Mohammed Malik writes:
Donald Trump believes American Muslims are hiding something.
“They know what’s going on. They know that [Omar Mateen] was bad,” he said after the Orlando massacre.
“They have to cooperate with law enforcement and turn in the people who they know are bad. . . . But you know what? They didn’t turn them in. And you know what? We had death and destruction.”
This is a common idea in the United States. It’s also a lie.
Firstly, Muslims like me can’t see into the hearts of other worshippers. (Do you know the hidden depths of everyone in your community?) Secondly, he’s also wrong that we don’t speak up when we’re able.
I know this firsthand: I was the one who told the FBI about Omar Mateen.
And he is not alone in this. In many countries the best source of information on radicalised Muslims comes from other Muslims.
Soon after Omar married and moved to his own home, he began to come to the mosque more often. Then he went on a religious trip to Saudi Arabia. There was nothing to indicate that he had a dark side, even when he and his first wife divorced.
But as news reports this week have made clear, Omar did have a dark outlook on life.
Partly, he was upset at what he saw as racism in the United States – against Muslims and others. When he worked as a security guard at the St Lucie County Courthouse, he told me visitors often made nasty or bigoted remarks to him about Islam.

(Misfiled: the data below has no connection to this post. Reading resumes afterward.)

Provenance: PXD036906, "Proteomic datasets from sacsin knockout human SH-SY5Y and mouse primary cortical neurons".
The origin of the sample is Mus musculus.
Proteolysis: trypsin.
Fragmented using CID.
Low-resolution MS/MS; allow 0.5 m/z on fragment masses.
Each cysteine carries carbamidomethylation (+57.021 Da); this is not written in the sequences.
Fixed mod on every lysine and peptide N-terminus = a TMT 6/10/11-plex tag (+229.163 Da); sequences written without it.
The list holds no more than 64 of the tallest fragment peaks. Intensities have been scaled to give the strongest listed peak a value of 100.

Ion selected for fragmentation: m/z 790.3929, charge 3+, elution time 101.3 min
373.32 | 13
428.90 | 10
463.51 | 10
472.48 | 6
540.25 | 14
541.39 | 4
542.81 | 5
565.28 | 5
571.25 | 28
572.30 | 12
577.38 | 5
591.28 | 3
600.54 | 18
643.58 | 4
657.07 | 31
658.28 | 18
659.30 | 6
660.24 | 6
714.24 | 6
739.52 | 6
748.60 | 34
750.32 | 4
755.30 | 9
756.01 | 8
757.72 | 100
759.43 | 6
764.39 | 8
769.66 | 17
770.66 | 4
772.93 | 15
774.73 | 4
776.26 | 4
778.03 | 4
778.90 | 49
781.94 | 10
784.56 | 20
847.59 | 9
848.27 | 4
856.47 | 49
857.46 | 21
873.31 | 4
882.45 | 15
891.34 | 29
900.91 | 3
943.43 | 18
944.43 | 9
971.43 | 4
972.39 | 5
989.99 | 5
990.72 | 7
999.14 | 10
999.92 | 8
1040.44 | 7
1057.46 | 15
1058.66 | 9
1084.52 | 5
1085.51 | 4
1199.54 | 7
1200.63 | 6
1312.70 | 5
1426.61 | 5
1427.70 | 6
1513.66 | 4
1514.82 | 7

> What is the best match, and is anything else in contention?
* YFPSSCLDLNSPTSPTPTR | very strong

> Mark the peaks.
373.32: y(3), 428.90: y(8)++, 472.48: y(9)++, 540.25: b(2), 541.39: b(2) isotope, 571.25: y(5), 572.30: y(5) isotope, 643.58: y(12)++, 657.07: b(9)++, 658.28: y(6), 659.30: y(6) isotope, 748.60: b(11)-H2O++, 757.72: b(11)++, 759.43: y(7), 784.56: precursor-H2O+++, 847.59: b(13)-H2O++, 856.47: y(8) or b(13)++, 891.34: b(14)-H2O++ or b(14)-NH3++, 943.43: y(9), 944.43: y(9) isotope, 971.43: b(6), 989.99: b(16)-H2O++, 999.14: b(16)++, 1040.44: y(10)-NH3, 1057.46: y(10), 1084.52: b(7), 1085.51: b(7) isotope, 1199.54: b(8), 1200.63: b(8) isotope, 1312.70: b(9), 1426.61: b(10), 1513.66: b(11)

He overheard people saying ugly things about African Americans, too. Since September 11, I’ve thought the only way to answer Islamophobia was to be polite and kind; the best way to counter all the negativity people were seeing on TV about Islam was by showing them the opposite. I urged Omar to volunteer and help people in need – Muslim or otherwise (charity is a pillar of Islam). He agreed, but was always very worked up about this injustice.
After my talk with the FBI, I spoke to people in the Islamic community, including Omar, abut Moner’s attack. I wondered how he could have radicalised. Both Omar and I attended the same mosque as Moner, and the imam never taught hate or radicalism. That’s when Omar told me he had been watching videos of Awlaki, too, which immediately raised red flags for me. He told me the videos were very powerful.
After speaking to Omar, I contacted the FBI again to let them know that Omar had been watching Awlaki’s tapes. He hadn’t committed any acts of violence and wasn’t planning any, as far as I knew. And I thought he probably wouldn’t, because he didn’t fit the profile: He already had a second wife and a son.
But it was something agents should keep their eyes on. I never heard from them about Omar again, but apparently they did their job: They looked into him and, finding nothing to go on, they closed the file.
So while he was not stopped, Malik did his best.
I had told the FBI about Omar because my community, and Muslims generally, have nothing to hide. I love this country, like most Muslims that I know. I don’t agree with every government policy (I think there’s too much money in politics, for instance), but I’m proud to be an American. I vote. I volunteer. I teach my children to treat all people kindly.
Our families came to the US because it is full of opportunity – a place where getting a job is about what you know, not who you know. It’s a better country to raise children than someplace where the electricity is out for 18 hours a day, where politicians are totally corrupt, or where the leader is a dictator.
Dr Malik sounds like a great American.